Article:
Recap Fourth AviaTor Peer-to-Peer
Twice a year, all affiliated Law Enforcement Agencies (LEAs) using AviaTor come together for the peer-to-peer learning event. The primary objective of these gatherings is to facilitate mutual learning among LEAs from various countries. Participants share insights, ideas, and experiences related to Aviator’s usage, offering invaluable feedback to the development team. On September 27th, 2023, we hosted 28 attendees in Amsterdam for the fourth edition of this event.
The AviaTor tool was created to help LEA process industry reports about online child sexual exploitation more efficiently. The AviaTor project is not just the tool, it is also the community around it. AviaTor was created by the cooperation, knowledge and experience sharing of LEAs, developers, legal experts and policymakers. The AviaTor peer-to-peer learning event serves as the driving platform for consolidating knowledge and best practices.
A brief overview of what was discussed:
Opening speech and welcoming
Nurbegim Azatulloeva, Project Associate at INHOPE expressed a warm welcome to all attendees, providing an overview of the event's purpose and the forthcoming topics to be presented. Additionally, participants introduced themselves to each other.
AviaTor updates & Q&A
Klaas Holthuis, developer at ZiuZ Forensic Investigation provided the group with an overview of the work done and updates in release 12 and 13 of AviaTor. Klaas requested feedback from the LEA-users of AviaTor. Receiving regular and detailed feedback from users is vital for the development team as they have no access to any of the locally deployed AviaTor installations.
The upcoming changes in reporting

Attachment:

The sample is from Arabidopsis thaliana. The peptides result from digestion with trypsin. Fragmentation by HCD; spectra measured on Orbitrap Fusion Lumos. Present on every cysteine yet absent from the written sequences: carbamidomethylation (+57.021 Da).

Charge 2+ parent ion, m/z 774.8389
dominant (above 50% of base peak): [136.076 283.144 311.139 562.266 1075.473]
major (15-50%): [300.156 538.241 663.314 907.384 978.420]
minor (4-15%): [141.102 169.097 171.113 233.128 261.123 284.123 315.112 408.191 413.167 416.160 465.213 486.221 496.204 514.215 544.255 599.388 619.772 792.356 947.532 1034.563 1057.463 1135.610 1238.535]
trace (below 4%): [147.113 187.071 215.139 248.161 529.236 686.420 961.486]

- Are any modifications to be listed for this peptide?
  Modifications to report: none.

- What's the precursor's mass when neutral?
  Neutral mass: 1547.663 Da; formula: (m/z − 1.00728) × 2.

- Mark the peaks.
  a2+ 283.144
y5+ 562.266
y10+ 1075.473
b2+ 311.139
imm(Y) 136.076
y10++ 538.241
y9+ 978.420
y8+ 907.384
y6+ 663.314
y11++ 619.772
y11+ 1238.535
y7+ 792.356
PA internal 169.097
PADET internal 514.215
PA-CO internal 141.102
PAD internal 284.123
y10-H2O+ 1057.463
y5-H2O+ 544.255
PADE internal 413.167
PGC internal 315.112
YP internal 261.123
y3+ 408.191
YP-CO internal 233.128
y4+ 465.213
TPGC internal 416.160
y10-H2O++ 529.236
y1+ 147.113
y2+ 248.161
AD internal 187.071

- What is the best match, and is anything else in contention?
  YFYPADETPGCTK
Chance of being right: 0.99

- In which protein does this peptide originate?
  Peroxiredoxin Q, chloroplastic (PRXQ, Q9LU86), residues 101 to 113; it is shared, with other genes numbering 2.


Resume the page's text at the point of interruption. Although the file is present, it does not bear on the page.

During the session on upcoming changes in reporting, Danny van Althuis, head of Team AP Twins at Europol provided insights into the Analysis Project (AP) Twins. He elaborated on the purpose, team composition, and operational processes of AP Twins, shedding light on Europol's evolving role in supporting Member States in the future. Analysis Project Twins is dedicated to preventing and combatting various forms of criminal activities associated with the sexual exploitation and abuse of children. This includes addressing issues like the creation and dissemination of child abuse material across diverse online platforms, as well as other online criminal behaviours involving children, such as grooming, self-generated indecent material, sexual extortion, and remote live child abuse.
Report standardisation and report errors
Yves Goethals, judicial commissioner of the Belgian Federal Police led an interactive discussion where all participants interacted and shared knowledge and experiences on report standardisation and report errors. This discussion provided valuable insights into the challenges and opportunities associated with report standardisation and the need for effective communication between law enforcement agencies and ESPs to optimise report quality and utility.